Studio Forsyth: Celebrating 180 years of gathering at Holbrook Campground
Driving just across the Cherokee County line on Holbrook Campground Road, some Forsyth County residents may have wondered about the row of old-timey cabins fronting the roadway.
Turns out, there’s a lot of history there.
“For over 180 years, people have been gathering here together to worship the Lord,” said Betty Nation, 80, who has attended the Holbrook Camp Meeting her whole life.
Since 1839, each summer the Holbrook Campgrounds transforms from what appears to be a ghost town to a vibrant community gathering of campers, many of whom have been coming as long as they can remember.
“Every year, we have 10-day meetings where we have preaching every day two times a day and we’ll have ministers from Baptist churches and Methodists churches. This is a Methodist campground,” said Rev. Mike Orr, who has come to the meetings since he was a child and now leads a church in Florida. “A lot of families come together for a great time of worship and celebration.”
The history of the campground goes back to 1839, when Jesse Holbrook donated 40 acres of land — which he reportedly earned in exchange for showing a horse — to the local Melodist Conference to be used for the campground.
The focal point of the campground is an arbor – a covered meeting area – surrounded by 74 cabins – called tents by the campers.
Nation, who was born less than a mile from the campground, said her family can be traced back to the Holbrooks and has memories of both her grandparents and grandchildren coming to the meetings.
“My grandmother sat on the second row and I sat on her knee as a baby,” she said. “I have nine grandchildren, and they’ve all grew up at the campground, and my children have always come to the campground. It’s a special place to me, and it’s an honor and a privilege to be part of the Holbrook’s family, which my grandmother loved dearly.”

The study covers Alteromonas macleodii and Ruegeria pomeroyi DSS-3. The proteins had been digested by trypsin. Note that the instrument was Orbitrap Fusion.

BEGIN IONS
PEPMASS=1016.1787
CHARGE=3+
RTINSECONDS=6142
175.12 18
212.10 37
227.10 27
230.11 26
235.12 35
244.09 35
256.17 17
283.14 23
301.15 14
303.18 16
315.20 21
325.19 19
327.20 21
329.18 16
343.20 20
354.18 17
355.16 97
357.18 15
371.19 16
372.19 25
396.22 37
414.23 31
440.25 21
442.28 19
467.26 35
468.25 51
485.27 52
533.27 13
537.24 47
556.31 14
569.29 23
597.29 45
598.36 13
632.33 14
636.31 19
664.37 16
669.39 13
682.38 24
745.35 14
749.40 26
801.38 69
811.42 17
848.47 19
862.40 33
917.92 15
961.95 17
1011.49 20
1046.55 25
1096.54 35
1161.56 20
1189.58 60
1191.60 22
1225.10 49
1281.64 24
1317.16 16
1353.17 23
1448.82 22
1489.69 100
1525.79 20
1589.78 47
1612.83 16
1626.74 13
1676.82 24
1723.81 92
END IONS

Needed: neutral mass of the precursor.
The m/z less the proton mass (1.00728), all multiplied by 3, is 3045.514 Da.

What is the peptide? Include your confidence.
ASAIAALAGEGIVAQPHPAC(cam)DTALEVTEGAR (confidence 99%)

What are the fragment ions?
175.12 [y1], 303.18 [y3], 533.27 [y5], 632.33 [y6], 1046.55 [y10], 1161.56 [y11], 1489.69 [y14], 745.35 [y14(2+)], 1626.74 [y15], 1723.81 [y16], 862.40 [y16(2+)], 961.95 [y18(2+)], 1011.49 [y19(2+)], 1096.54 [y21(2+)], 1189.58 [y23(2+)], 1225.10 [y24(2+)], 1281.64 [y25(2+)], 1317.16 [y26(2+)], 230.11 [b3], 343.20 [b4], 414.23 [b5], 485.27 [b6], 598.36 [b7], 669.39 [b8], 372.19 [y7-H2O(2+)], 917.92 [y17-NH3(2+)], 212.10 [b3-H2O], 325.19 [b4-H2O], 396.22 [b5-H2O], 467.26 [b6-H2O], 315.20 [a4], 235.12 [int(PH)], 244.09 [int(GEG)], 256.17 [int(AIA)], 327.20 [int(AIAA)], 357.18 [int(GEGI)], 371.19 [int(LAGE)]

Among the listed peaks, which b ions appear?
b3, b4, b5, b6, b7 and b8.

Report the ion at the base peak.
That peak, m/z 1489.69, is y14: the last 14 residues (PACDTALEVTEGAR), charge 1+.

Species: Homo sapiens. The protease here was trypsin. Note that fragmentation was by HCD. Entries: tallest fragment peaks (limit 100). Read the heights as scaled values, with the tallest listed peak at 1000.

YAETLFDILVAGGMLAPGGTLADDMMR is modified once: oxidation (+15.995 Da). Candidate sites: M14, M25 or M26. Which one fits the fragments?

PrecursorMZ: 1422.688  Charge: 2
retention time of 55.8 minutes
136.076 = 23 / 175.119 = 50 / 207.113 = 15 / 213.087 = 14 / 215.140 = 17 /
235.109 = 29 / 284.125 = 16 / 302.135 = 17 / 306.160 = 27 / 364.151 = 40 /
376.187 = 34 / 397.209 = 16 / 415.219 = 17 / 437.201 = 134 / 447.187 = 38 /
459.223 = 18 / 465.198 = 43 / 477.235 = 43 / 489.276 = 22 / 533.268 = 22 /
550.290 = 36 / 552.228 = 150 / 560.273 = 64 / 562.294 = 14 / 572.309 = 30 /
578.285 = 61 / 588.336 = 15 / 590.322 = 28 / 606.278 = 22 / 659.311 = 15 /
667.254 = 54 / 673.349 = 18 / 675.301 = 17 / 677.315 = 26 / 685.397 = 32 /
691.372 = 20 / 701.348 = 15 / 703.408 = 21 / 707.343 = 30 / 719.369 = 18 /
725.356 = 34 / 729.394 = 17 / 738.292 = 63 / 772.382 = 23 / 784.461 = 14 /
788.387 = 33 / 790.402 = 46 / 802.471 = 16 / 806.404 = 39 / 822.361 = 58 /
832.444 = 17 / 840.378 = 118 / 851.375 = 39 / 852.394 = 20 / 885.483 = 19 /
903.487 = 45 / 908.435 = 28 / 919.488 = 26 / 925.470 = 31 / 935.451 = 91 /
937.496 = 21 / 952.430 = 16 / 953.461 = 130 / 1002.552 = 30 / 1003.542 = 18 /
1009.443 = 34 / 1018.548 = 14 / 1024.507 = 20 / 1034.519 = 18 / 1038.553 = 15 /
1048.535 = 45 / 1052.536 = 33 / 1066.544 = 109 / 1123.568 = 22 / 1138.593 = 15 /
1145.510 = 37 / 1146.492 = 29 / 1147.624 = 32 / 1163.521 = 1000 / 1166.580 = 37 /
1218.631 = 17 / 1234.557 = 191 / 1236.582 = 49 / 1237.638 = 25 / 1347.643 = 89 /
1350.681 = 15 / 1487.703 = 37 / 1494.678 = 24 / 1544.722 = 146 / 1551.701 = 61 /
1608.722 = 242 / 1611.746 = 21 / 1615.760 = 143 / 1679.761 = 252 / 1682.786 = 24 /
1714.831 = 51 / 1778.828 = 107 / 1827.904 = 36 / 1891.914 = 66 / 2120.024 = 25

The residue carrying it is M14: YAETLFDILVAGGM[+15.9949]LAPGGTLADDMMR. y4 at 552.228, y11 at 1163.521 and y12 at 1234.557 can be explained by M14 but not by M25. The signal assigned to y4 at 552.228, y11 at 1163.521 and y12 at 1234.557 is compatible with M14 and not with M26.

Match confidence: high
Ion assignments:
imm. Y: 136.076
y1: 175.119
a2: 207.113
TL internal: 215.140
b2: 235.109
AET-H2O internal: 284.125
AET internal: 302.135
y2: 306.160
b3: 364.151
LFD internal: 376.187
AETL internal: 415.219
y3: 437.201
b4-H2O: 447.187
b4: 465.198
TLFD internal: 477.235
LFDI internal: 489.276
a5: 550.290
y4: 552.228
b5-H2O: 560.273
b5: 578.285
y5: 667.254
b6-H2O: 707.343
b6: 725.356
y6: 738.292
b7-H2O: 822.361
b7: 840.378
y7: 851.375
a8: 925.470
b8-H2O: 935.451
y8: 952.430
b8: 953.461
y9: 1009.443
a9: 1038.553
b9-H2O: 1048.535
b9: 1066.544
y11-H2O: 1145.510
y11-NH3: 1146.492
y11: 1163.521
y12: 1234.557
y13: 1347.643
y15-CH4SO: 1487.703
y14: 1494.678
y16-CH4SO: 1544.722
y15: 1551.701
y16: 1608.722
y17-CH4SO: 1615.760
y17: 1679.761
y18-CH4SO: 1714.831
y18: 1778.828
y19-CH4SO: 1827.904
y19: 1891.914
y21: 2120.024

The campground has two services each day, along with other activities like prayer services, singing and skits. That means lots of time for fun and fellowship.
“It’s emotional for me,” Orr said. “Sometimes, I have a hard time holding back tears. Just seeing family and friends I haven’t seen in a long time, it’s just so special.”
Between the services, the sounds of campers playing horseshoes and children laughing and playing can be heard throughout out the camp.
There’s also a great deal of time for fellowship between the campers, including a lot of time for food. Homemade ice cream is especially popular.
“We get disconnected from the busyness of life,” Orr said. “We get back to a simpler time and we get to focus on the Lord, which is the most important one in our lives.”
Like Nation and Orr, many of the adults at the camp said they had been coming since they were children and have now brought their own children and grandchildren.
“It’s just a peaceful, a great place to be,” said Dwight Smithwick, who said he had been coming for about 70 years. “All the holiness and the spirit, everybody’s so friendly and down to earth. It’s just like the old times. It’s a great place to be.”
“[My favorite part is] probably being able to talk to everyone, the fellowship that we all share together,” said Smithwick’s grandson Cameron Holloway, 20. “It’s really nice being able to come together.”
The campground is also home to a vibrant youth group of middle and high school students. While some stay with family at the campground, others stay in the camp’s youth building, complete with billiards, ping pong and home-cooked meals.
“I think they learn how to handle situations a little bit better,” said Alexandria Melnikoff, youth director. “We try to come up with a theme every year. This year the theme is ‘boulder’… That allows us to help them talk through any situations that they’ve had throughout the past year – we see them every single year once a year – and hopefully to better prepare them as they go about growing up and going to college and helping with family dynamics and growing in their faith.”
Nation said embracing the youth is one of the most important parts of the camp meeting and was “what will keep it going for another 180 years.”
“I’ve had some people here every year that had never been,” she said. “It’s a reflection of days gone by that have not changed in many ways, because we still have the … love for our upbringing and our heritage and for each other here. There is much love on the campground, and it’s something children today in our society are missing.”